Drawing by Tatiana Perelygina
This year, humanity marks a century since the start of World War I. A hundred years ago, events that occurred due to contradictions within a single civilization resulted in millions of victims for the whole world. And this happened even when mankind had seemingly already reached an extremely high degree of mutual understanding and progress.
Nor was European civilization’s great cultural and intellectual potential able to prevent World War II, among the root causes of which was the xenophobic theory of racial superiority that gripped the minds of highly developed European nations. The Cold War was immediately born of WWII.
A quarter of a century ago, the ideological basis for its continuation disappeared, the bloc of socialist states disbanded, and the Soviet Union collapsed. However, the former antagonists of that bloc did not follow this example; they not only preserved, but even enhanced and expanded their military and political infrastructure. They thereby preserved the preconditions to resume schisms and contradictions on the Eurasian continent, which have inevitably manifested themselves in the events of the last decades, ranging from war in the former Yugoslavia to today’s conflict in Ukraine.
The West applied a policy of containment in relation to the multinational, multicultural Soviet Union during the cold war. But the Soviet Union is no more. There are no grounds to continue the Cold War. However, the West has not adopted a different or qualitatively new policy with respect to the successor of the USSR; that is, to modern Russia.
There could be a policy of engagement, but the West could not resist the temptation to enjoy the fruits of “victory” in the Cold War. An imaginary victory, I must say, since the end of the Cold War was equally an achievement and a result of the efforts of all its participants. Either way, they took the low ground by dividing the world into “us” and “them,” by giving each state a false choice: “Are you with us or against us?” First it was Poland and Bulgaria, then Georgia or Moldova, now Ukraine, and then maybe Belarus and Kazakhstan…
And Russia? Does the West have a “Russia” strategy? An actual strategy? Followed by a European strategy, a Eurasian strategy, a global strategy? No, it doesn’t exist, and it never existed. If there had been a strategy, we would have, as France and Germany did when they created the European Union, concentrated all that time on what already unites us, not on what still divides us. But the entire experience of the past two decades shows that when it comes to policy with respect to Russia, an emphasis is made on differences, not on unifying factors.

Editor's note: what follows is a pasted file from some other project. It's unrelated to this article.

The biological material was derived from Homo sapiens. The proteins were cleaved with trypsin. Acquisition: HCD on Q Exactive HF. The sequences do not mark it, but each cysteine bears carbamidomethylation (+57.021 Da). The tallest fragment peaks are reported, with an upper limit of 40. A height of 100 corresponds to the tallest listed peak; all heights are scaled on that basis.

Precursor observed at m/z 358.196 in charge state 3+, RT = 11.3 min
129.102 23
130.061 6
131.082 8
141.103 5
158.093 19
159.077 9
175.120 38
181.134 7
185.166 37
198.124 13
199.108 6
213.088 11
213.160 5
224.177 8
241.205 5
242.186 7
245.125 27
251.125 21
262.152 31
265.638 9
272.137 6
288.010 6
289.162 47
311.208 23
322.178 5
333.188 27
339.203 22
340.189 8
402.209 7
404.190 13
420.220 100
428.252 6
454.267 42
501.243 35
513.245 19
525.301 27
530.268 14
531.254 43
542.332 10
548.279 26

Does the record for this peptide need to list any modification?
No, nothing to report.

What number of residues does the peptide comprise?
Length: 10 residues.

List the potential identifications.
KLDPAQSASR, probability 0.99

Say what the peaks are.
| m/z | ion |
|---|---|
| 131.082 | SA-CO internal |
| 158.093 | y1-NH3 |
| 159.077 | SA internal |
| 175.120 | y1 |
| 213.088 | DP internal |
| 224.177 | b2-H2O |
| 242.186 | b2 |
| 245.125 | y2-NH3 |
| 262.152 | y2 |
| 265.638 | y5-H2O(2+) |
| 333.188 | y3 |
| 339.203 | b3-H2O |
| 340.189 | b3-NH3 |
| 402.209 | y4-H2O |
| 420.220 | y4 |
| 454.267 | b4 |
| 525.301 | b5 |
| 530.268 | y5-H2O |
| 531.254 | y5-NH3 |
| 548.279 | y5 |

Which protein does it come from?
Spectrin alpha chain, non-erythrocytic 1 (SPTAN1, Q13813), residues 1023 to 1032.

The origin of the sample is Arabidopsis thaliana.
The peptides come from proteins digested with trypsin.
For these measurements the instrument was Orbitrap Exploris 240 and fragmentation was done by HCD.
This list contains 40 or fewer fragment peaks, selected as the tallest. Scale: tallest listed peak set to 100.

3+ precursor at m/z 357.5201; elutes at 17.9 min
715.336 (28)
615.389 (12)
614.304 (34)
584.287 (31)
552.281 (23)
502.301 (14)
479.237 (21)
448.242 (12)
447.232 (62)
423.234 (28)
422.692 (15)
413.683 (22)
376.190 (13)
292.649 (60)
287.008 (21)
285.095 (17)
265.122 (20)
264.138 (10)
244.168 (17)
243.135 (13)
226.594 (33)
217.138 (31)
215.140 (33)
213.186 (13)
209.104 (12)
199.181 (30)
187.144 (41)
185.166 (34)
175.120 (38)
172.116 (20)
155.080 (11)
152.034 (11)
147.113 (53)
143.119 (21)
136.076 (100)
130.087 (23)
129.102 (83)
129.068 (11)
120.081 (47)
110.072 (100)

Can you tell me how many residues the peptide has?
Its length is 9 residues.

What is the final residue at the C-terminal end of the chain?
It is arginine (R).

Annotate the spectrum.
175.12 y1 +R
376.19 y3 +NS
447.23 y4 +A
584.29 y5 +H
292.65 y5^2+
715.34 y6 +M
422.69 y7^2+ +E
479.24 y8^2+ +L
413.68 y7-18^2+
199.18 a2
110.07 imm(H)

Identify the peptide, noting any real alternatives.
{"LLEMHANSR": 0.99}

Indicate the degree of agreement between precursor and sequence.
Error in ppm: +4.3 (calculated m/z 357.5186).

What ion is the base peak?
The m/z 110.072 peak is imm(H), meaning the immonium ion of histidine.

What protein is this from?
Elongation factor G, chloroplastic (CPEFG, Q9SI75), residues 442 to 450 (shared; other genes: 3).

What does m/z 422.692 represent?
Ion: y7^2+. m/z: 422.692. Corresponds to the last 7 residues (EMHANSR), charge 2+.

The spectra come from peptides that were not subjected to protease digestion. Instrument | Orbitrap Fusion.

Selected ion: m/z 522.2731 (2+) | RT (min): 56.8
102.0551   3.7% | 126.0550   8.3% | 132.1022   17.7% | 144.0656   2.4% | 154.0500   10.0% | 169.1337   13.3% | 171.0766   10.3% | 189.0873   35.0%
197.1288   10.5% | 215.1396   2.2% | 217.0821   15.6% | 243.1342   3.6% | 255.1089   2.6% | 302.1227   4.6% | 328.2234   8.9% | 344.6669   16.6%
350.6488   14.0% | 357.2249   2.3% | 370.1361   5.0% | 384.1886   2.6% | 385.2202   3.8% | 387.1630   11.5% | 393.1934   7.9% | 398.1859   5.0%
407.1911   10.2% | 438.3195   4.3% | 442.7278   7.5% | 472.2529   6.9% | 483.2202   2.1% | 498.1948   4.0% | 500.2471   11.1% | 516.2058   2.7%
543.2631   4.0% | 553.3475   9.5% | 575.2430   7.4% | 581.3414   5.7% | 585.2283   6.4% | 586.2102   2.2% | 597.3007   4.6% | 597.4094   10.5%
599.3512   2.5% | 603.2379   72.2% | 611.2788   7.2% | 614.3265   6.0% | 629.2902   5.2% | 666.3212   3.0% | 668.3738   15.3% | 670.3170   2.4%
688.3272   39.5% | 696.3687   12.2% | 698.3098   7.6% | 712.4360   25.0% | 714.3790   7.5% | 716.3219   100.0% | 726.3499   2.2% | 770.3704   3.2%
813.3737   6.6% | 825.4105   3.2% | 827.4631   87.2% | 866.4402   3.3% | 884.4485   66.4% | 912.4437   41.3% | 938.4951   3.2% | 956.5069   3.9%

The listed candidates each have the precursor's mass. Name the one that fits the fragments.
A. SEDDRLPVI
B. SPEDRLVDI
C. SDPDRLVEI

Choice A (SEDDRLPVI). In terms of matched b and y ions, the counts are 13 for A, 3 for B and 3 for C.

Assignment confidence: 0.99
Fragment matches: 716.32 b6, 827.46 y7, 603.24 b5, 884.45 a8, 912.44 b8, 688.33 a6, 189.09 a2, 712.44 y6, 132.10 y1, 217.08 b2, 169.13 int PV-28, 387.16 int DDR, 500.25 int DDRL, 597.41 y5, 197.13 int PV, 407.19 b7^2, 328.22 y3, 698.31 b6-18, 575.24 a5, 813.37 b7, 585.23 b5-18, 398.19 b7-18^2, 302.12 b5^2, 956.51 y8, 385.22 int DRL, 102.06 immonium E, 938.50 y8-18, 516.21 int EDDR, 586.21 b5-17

If we call a spade a spade, we have to admit that the West risks losing Russia by acquiring “new allies” on its borders. And this is the West’s main geopolitical miscalculation. Nothing dreadful will happen with Russia, but there will not be allied relations, and there will be no engagement at the global level.
As long as we’re not together, there will be no victory over terrorism.
There will be no victory over the threat of drug trafficking.
There will be no solution to the problem of energy.
There will be no solution to the problem of resources.
There will be no solution to the problem of potable water.
There will be no solution to the problem of sustainable development.
The West is trying to portray the situation in Ukraine as the consequence of Russia’s imperialistic aims, which threaten its neighbors. However, this primitive view of the crisis in no way facilitates the search for ways out of it.
The true reasons behind the tragic events in Ukraine lie primarily in an attempt to present the country’s internal conflict as the consequence of value conflicts between peoples, after which begins the game of dividing nations into “correct” (capable of grasping certain values) and “incorrect.” In reality, economic and social problems usually lie at the heart of conflicts that are portrayed as inter-civilizational. They are associated with persistent differences in quality of life, in national development, in the distribution of wealth, and in the directions of global resource flows.
In Ukraine’s case, the desire of the nationalists to ignore the historical, national, and cultural traditions of their own country, to divide it into “us” and “them,” and then to turn their country into a nation only for Ukrainians is exacerbating all of these problems. The inevitable consequences of this policy vary from physical violence against civilians who disagree with that policy, to full-scale civil war. By the way, the latter has been made possible primarily by the unreserved support that Ukrainian nationalists are receiving from abroad.
By contrast, the Russian example shows us that it is possible for different races, cultures, and religions to coexist within a single state for hundreds of years. The history of Russia is the history of a dialogue between civilizations. It has not always developed in the most ideal way. However, our country knew how to find a model for coexistence in the name of the common good, which makes its experience unique and deserving of study.
Russia remains willing to contribute to developing an intercivilizational dialogue because it sees no other alternative. Precisely because it sees that the alternative scenarios offered – particularly mechanisms of unipolar leadership – have, in our eyes, proven that they lead to a dead end and are even dangerous. Humanity is entering a new era (albeit with difficulty) – an era of practical multipolarity. The time has come to prepare for it rather than cling to the recipes of the past.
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